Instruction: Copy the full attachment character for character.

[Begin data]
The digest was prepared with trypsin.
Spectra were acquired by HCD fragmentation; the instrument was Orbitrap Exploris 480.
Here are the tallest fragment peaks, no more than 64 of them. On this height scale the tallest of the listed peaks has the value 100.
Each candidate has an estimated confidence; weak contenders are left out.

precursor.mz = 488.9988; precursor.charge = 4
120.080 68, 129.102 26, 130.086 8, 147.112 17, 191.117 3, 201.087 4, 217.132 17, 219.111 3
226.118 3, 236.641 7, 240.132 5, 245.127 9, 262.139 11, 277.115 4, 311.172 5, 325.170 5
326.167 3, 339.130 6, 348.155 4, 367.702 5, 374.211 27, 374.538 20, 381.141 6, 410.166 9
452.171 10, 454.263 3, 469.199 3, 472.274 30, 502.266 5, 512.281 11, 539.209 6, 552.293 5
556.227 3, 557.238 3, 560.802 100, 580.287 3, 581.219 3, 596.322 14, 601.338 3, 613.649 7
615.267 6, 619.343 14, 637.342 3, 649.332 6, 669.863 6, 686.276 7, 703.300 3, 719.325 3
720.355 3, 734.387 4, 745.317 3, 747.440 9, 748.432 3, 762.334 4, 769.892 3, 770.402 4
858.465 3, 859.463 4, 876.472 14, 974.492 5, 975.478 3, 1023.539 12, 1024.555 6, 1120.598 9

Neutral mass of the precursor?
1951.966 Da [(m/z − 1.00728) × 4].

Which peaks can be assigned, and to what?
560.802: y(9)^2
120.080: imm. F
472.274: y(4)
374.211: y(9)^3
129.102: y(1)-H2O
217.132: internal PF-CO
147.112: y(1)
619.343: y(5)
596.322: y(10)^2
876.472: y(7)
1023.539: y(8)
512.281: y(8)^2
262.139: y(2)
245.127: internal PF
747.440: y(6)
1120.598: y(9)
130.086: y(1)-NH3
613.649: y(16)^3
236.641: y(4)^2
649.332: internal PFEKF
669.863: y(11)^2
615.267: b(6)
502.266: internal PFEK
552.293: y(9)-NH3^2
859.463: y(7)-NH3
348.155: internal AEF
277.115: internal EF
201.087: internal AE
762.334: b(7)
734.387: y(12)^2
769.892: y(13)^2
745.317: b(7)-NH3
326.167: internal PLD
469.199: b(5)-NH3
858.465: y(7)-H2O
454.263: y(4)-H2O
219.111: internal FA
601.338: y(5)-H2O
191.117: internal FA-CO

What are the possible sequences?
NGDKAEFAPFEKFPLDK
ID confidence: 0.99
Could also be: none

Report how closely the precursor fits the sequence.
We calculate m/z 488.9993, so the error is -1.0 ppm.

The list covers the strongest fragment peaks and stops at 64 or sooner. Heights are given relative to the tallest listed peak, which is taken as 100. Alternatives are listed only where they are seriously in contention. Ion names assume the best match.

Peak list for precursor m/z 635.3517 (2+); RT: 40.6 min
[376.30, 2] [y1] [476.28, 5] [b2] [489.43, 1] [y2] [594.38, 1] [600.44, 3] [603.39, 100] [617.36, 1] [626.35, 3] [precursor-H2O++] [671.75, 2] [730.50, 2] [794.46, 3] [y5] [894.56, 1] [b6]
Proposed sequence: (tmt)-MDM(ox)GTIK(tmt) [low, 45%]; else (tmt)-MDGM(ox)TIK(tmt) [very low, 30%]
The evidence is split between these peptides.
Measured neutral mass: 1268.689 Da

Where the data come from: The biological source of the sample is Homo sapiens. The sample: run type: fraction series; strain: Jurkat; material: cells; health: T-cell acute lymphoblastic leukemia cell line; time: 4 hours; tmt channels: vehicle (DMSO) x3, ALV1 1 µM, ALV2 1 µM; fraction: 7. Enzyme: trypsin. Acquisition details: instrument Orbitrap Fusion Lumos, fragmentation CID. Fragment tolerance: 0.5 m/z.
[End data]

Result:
The digest was prepared with trypsin.
Spectra were acquired by HCD fragmentation; the instrument was Orbitrap Exploris 480.
Here are the tallest fragment peaks, no more than 64 of them. On this height scale the tallest of the listed peaks has the value 100.
Each candidate has an estimated confidence; weak contenders are left out.

precursor.mz = 488.9988; precursor.charge = 4
120.080 68, 129.102 26, 130.086 8, 147.112 17, 191.117 3, 201.087 4, 217.132 17, 219.111 3
226.118 3, 236.641 7, 240.132 5, 245.127 9, 262.139 11, 277.115 4, 311.172 5, 325.170 5
326.167 3, 339.130 6, 348.155 4, 367.702 5, 374.211 27, 374.538 20, 381.141 6, 410.166 9
452.171 10, 454.263 3, 469.199 3, 472.274 30, 502.266 5, 512.281 11, 539.209 6, 552.293 5
556.227 3, 557.238 3, 560.802 100, 580.287 3, 581.219 3, 596.322 14, 601.338 3, 613.649 7
615.267 6, 619.343 14, 637.342 3, 649.332 6, 669.863 6, 686.276 7, 703.300 3, 719.325 3
720.355 3, 734.387 4, 745.317 3, 747.440 9, 748.432 3, 762.334 4, 769.892 3, 770.402 4
858.465 3, 859.463 4, 876.472 14, 974.492 5, 975.478 3, 1023.539 12, 1024.555 6, 1120.598 9

Neutral mass of the precursor?
1951.966 Da [(m/z − 1.00728) × 4].

Which peaks can be assigned, and to what?
560.802: y(9)^2
120.080: imm. F
472.274: y(4)
374.211: y(9)^3
129.102: y(1)-H2O
217.132: internal PF-CO
147.112: y(1)
619.343: y(5)
596.322: y(10)^2
876.472: y(7)
1023.539: y(8)
512.281: y(8)^2
262.139: y(2)
245.127: internal PF
747.440: y(6)
1120.598: y(9)
130.086: y(1)-NH3
613.649: y(16)^3
236.641: y(4)^2
649.332: internal PFEKF
669.863: y(11)^2
615.267: b(6)
502.266: internal PFEK
552.293: y(9)-NH3^2
859.463: y(7)-NH3
348.155: internal AEF
277.115: internal EF
201.087: internal AE
762.334: b(7)
734.387: y(12)^2
769.892: y(13)^2
745.317: b(7)-NH3
326.167: internal PLD
469.199: b(5)-NH3
858.465: y(7)-H2O
454.263: y(4)-H2O
219.111: internal FA
601.338: y(5)-H2O
191.117: internal FA-CO

What are the possible sequences?
NGDKAEFAPFEKFPLDK
ID confidence: 0.99
Could also be: none

Report how closely the precursor fits the sequence.
We calculate m/z 488.9993, so the error is -1.0 ppm.

The list covers the strongest fragment peaks and stops at 64 or sooner. Heights are given relative to the tallest listed peak, which is taken as 100. Alternatives are listed only where they are seriously in contention. Ion names assume the best match.

Peak list for precursor m/z 635.3517 (2+); RT: 40.6 min
[376.30, 2] [y1] [476.28, 5] [b2] [489.43, 1] [y2] [594.38, 1] [600.44, 3] [603.39, 100] [617.36, 1] [626.35, 3] [precursor-H2O++] [671.75, 2] [730.50, 2] [794.46, 3] [y5] [894.56, 1] [b6]
Proposed sequence: (tmt)-MDM(ox)GTIK(tmt) [low, 45%]; else (tmt)-MDGM(ox)TIK(tmt) [very low, 30%]
The evidence is split between these peptides.
Measured neutral mass: 1268.689 Da

Where the data come from: The biological source of the sample is Homo sapiens. The sample: run type: fraction series; strain: Jurkat; material: cells; health: T-cell acute lymphoblastic leukemia cell line; time: 4 hours; tmt channels: vehicle (DMSO) x3, ALV1 1 µM, ALV2 1 µM; fraction: 7. Enzyme: trypsin. Acquisition details: instrument Orbitrap Fusion Lumos, fragmentation CID. Fragment tolerance: 0.5 m/z.